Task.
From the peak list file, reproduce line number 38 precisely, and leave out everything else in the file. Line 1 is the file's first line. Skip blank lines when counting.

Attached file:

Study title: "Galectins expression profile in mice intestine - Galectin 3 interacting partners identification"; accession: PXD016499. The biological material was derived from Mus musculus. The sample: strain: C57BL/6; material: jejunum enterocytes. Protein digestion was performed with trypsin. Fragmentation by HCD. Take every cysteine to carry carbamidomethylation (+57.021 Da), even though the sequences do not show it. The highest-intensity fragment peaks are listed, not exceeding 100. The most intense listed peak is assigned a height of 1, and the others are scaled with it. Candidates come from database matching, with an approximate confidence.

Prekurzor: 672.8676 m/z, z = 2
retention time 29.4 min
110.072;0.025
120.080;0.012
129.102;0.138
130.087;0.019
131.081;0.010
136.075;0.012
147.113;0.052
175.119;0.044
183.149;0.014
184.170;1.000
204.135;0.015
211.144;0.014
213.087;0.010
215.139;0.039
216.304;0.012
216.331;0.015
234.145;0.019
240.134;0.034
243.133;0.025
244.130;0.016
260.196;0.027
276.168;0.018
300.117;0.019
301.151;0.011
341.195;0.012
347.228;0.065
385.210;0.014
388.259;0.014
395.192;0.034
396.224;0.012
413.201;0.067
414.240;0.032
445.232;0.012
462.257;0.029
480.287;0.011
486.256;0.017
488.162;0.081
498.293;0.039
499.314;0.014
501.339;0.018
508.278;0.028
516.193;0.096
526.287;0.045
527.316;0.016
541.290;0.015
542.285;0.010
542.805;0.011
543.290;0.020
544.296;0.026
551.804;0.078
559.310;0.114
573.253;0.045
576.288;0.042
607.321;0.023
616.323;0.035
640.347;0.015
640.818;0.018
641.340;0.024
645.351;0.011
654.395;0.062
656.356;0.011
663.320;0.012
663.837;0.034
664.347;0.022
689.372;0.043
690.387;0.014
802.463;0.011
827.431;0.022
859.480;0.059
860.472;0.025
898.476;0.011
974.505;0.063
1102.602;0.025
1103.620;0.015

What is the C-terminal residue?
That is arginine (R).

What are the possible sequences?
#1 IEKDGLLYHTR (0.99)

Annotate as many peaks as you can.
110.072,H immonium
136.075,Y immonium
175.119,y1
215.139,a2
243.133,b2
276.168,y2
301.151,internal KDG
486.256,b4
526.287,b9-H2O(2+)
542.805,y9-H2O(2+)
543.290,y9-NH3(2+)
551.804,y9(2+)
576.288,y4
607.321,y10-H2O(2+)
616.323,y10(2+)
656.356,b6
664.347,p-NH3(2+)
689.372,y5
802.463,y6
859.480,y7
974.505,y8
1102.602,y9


480.287;0.011